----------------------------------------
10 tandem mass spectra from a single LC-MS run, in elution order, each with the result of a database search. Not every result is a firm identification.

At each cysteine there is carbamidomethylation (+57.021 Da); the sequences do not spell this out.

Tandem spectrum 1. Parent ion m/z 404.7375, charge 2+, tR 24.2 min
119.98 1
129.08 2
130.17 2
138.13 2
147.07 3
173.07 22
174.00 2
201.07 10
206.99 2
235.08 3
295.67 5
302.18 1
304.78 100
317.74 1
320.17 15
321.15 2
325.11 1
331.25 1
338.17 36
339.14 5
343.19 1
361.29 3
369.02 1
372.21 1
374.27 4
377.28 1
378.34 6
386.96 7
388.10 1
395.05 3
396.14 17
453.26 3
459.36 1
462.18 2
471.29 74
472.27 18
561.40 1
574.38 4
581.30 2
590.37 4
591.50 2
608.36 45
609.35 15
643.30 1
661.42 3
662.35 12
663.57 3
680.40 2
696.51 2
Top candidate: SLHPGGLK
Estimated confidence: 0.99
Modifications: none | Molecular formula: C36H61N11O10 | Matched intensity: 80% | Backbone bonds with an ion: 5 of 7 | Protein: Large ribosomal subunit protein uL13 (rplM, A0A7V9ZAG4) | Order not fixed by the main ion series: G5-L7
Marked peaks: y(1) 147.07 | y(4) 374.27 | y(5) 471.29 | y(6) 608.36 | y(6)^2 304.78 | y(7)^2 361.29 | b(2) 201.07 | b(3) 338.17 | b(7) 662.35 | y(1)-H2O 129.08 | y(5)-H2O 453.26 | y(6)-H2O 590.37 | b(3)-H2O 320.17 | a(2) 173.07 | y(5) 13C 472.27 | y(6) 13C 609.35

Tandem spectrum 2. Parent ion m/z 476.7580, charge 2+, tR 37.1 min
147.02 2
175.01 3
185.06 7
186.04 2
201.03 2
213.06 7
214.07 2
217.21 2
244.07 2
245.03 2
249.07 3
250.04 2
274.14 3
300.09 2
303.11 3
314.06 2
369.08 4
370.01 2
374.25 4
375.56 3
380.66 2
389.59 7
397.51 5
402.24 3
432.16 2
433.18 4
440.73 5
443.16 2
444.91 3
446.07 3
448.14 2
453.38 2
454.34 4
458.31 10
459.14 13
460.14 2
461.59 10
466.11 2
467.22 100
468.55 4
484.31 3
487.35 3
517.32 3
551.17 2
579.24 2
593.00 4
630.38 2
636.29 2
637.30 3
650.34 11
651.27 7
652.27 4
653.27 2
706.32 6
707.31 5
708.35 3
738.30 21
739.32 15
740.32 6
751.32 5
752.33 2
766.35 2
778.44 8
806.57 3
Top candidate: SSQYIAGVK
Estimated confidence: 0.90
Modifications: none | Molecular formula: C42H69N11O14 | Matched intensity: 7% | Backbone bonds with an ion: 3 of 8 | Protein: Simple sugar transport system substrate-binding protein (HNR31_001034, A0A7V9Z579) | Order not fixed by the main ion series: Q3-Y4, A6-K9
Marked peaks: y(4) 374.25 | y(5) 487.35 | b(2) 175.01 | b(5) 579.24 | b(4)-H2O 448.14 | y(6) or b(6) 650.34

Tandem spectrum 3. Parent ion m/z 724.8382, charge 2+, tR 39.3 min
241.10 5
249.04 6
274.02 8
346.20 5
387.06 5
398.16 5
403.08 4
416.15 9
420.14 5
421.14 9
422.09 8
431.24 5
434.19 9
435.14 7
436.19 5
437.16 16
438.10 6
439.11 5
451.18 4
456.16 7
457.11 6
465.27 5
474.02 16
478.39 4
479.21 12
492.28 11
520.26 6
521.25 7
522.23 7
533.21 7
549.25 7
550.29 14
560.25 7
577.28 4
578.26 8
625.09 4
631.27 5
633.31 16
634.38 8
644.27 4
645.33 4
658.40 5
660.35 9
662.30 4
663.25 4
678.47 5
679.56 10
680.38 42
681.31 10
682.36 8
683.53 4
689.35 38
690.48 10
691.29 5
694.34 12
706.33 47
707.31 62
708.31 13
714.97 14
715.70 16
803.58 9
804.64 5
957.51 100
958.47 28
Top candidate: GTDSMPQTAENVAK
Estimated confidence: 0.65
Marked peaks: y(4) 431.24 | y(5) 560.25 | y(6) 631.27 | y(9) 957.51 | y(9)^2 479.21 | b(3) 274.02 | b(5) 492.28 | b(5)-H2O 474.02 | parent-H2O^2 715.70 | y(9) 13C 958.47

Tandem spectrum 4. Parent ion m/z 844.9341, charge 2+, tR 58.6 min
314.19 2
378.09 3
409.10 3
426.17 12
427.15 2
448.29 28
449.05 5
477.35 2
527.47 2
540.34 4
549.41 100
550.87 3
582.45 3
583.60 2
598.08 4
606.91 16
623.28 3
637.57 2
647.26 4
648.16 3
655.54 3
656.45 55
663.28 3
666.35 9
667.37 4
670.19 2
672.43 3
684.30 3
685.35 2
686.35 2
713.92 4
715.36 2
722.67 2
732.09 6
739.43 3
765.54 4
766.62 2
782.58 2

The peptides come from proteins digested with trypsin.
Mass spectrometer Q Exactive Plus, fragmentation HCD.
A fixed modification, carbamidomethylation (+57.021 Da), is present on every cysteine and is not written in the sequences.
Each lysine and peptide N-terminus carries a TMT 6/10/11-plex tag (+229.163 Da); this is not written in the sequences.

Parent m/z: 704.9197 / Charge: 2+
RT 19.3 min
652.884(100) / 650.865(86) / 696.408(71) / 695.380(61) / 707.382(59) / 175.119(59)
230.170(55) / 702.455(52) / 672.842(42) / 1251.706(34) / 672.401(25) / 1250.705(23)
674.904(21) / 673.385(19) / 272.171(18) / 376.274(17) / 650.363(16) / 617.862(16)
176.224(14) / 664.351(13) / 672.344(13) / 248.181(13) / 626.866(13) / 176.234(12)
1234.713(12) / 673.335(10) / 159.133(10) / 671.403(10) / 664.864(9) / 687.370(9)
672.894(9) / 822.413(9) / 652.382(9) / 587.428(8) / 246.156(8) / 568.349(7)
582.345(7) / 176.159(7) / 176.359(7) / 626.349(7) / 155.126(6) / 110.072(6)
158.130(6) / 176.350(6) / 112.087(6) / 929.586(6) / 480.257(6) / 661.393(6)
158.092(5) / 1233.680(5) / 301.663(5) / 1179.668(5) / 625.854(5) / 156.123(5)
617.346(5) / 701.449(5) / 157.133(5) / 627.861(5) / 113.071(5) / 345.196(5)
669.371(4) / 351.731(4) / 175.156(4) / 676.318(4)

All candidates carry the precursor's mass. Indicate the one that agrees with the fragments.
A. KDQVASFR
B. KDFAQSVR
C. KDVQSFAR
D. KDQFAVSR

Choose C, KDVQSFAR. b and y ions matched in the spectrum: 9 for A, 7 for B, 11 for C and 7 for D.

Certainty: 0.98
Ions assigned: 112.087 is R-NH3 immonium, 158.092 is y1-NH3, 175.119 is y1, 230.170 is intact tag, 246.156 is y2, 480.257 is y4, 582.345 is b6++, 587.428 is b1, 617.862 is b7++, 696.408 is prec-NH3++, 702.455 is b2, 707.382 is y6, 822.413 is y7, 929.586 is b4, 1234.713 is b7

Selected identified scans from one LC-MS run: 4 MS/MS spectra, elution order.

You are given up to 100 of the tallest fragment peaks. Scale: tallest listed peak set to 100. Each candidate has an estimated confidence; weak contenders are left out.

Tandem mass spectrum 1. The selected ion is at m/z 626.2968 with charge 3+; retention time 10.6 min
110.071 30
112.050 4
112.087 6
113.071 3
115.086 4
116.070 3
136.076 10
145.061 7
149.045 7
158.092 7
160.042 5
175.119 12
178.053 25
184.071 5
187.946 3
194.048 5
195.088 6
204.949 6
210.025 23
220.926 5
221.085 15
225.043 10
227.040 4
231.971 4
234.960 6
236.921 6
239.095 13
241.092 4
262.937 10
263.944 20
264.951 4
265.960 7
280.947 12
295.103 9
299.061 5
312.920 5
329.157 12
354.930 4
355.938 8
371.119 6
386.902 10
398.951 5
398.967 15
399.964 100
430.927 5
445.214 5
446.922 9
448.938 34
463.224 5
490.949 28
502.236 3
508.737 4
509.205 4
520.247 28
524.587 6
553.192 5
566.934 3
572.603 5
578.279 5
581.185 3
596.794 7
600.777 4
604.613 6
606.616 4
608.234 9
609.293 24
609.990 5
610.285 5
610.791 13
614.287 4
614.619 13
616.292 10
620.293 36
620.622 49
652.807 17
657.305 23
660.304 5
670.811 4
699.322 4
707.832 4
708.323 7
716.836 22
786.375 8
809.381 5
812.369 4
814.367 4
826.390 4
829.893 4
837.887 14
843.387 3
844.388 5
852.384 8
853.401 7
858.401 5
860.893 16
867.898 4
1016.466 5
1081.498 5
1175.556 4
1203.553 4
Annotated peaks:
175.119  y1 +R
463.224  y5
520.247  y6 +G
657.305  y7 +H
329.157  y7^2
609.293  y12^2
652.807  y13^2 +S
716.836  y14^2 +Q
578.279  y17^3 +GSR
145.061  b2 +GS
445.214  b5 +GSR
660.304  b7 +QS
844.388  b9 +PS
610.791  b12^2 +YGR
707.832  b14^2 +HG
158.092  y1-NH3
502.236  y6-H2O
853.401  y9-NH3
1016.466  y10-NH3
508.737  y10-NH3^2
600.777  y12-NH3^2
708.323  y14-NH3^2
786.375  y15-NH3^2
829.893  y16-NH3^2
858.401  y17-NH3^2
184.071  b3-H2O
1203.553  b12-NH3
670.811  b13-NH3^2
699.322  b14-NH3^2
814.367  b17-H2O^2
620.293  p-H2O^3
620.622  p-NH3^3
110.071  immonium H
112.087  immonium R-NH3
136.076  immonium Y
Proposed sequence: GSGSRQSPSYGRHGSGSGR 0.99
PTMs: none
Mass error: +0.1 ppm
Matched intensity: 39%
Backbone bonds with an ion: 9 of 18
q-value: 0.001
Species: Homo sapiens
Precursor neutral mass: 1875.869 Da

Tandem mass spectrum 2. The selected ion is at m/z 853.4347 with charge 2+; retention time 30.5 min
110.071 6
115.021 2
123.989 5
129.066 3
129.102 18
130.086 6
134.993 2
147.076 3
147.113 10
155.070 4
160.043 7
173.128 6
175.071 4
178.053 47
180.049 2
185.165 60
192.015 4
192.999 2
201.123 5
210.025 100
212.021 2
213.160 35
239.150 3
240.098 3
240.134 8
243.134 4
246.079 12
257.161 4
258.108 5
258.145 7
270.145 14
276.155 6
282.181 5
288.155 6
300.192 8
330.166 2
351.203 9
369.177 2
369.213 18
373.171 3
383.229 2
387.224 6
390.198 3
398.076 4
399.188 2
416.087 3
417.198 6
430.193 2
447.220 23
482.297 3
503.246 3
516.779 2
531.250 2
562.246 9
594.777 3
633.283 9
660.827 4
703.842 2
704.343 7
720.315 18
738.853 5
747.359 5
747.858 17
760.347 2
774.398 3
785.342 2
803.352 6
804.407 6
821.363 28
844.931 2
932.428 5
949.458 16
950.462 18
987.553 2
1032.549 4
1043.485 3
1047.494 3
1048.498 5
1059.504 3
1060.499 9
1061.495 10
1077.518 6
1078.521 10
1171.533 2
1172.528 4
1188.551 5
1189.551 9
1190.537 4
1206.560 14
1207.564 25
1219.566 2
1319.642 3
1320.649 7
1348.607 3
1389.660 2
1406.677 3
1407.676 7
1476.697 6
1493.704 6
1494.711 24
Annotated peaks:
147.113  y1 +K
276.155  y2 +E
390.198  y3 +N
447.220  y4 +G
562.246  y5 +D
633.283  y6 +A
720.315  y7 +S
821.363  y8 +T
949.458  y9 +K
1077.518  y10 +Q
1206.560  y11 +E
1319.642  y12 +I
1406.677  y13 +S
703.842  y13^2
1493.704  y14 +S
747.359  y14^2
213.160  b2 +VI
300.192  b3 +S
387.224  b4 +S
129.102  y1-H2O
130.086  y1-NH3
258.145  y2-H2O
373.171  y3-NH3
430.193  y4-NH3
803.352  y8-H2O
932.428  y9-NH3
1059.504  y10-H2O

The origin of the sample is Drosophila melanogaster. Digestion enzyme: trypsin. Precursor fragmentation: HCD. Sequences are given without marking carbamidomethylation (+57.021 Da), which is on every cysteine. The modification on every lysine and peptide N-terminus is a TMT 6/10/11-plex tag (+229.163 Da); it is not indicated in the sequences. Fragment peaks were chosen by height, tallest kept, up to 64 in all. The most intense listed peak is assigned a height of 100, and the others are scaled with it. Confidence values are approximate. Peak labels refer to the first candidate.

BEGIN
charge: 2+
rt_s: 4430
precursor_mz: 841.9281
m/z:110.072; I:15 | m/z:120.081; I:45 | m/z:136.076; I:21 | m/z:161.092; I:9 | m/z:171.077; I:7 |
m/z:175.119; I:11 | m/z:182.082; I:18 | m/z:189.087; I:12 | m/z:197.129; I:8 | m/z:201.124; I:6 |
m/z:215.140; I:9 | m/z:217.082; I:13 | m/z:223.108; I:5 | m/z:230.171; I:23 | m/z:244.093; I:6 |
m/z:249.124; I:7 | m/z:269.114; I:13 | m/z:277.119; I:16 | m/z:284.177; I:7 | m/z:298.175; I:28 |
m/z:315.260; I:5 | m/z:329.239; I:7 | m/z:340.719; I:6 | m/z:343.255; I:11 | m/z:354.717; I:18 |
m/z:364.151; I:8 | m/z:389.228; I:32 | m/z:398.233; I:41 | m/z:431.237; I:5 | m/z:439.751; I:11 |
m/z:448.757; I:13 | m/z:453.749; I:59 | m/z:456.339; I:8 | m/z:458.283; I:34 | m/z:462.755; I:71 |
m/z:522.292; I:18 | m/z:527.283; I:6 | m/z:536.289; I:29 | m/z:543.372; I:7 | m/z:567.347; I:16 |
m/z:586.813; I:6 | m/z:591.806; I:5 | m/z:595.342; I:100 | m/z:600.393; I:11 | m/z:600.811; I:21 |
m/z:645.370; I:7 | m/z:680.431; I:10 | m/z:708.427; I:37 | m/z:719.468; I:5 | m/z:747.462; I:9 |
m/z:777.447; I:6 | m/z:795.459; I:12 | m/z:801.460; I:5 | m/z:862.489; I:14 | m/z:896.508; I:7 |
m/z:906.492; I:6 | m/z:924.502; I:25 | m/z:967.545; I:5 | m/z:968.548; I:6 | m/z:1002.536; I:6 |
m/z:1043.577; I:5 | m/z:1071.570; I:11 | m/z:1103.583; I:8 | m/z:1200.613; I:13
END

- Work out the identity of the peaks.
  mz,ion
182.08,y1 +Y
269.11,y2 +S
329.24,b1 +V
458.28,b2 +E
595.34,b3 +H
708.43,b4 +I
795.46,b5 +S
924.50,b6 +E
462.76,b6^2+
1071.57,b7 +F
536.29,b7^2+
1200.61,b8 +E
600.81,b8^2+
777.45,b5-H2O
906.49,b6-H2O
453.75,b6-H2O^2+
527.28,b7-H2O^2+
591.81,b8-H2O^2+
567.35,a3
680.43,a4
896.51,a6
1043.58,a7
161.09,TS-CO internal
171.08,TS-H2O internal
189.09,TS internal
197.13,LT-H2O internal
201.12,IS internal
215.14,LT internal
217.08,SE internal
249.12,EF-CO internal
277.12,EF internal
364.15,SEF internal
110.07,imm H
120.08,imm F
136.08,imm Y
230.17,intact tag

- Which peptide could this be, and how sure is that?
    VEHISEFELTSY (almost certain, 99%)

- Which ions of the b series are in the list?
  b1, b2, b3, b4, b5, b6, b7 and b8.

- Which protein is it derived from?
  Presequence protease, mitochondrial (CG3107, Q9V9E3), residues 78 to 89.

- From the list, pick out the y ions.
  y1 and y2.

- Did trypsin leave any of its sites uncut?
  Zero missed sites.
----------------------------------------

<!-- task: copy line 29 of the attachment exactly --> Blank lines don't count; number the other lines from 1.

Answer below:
377.28 1